Hello Fellow Readers,
I’ve just returned from the HippoCamp writer’s conference held in downtown Lancaster, PA, hosted by Hippocampus Magazine. The genre of the magazine, named after the part of the brain (hippocampus) that manages learning, emotions, and new memories, is creative nonfiction. As you know, nonfiction stories are true. The Lesson of the Leaf; a journey of love, loss, and hope is the title of a book underway that I hope to complete this year, God willing.
It’s a privilege to spend time and learn from writers, some well-known. Nick Flynn, who authored a story made into a popular movie Being Flynn with Robert DeNiro, was a keynote. His memoir is about unexpectedly meeting his father at a homeless shelter in Boston where Nick once worked. Through the story, we learn how his father ended up living on the streets and how they ended up back together.
Tellus Irish Pub hosted the meet-and-greet. To my delight, green walls of wooden troths made into planters with tapestries of indoor plants adorned the pub. The setting sun was gleaning through the leaves. Upstairs was a green roof with a magnificent view of the quaint city. A natural stone walkway meandered to each brightly colored canopy of vendors serving food from other countries. I ordered a “Green Plate,” seemed fitting :^), from a mother and daughter preparing Somali cuisine. It was delicious.
The restaurant built the green roof in 2011 to contribute to the downtown mission of reducing stormwater runoff, a growing trend of many urban areas since 2000. But green roofs date back to ancient times. The most legendary – the Hanging Gardens of Babylon built around 500 B.C is one of the Seven Wonders of the Ancient World.
Beyond the benefit of reducing stormwater runoff, living roofs keep interiors warmer in winter and cooler in summer. They create a habitat for wildlife and help lessen the heat island effect of cities laden with concrete and asphalt. Most important, green with splashes of color makes people happy, reducing stress in our fast-paced world.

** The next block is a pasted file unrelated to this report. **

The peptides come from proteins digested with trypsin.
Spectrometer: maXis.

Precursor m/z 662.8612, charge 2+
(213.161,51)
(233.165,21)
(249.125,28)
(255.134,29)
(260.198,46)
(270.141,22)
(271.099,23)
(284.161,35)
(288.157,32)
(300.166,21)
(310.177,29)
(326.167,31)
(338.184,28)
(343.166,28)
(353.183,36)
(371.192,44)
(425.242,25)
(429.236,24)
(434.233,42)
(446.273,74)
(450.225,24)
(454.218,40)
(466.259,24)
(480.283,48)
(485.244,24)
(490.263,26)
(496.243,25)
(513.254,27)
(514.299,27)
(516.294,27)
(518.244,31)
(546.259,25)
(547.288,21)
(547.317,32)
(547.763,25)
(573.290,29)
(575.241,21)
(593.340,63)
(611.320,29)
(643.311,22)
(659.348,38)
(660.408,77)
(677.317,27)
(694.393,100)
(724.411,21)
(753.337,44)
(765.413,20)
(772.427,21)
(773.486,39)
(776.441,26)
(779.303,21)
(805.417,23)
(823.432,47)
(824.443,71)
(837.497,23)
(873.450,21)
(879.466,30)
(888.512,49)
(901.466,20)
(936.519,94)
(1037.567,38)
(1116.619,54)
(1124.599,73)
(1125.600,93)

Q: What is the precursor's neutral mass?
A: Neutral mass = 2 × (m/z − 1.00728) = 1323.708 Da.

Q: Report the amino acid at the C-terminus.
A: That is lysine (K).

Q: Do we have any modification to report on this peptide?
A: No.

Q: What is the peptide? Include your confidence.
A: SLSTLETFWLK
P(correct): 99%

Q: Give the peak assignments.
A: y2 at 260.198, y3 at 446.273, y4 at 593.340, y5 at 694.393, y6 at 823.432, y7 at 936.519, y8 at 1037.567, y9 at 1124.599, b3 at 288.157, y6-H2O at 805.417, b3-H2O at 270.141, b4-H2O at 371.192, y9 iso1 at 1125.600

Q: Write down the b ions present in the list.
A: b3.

Much goes into building a green roof. There’s a waterproof membrane, multiple layers for drainage and root barriers, plus irrigation using rainwater capturing systems. Intensive green roofs have deep soil depths that can sustain a wide variety of plants, including trees and shrubs. Extensive roofs have shallow soil, only an inch to five inches, but are far lighter and require minimal maintenance.
While walking around town after the meet-and-greet, I passed people that appeared to be homeless, which saddened my heart. Artfully painted pianos decorate downtown street corners there. One man sat solo, head bowed. He seemed forlorn as he pounded his index finger playing random notes. A few blocks further sat a group of ruggedly dressed men with tattered duffels and bags strapped in plastic. One had a small cart missing a wheel. The man at the keys played melodically making the piano painted in the colors of the rainbow sing. It occurred to me as I listened, every one of us is making music. Garden Dilemmas? AskMaryStone@gmail.com
I invite you to click through to a previous column that relates to green walls – Vertical Veggie Gardening.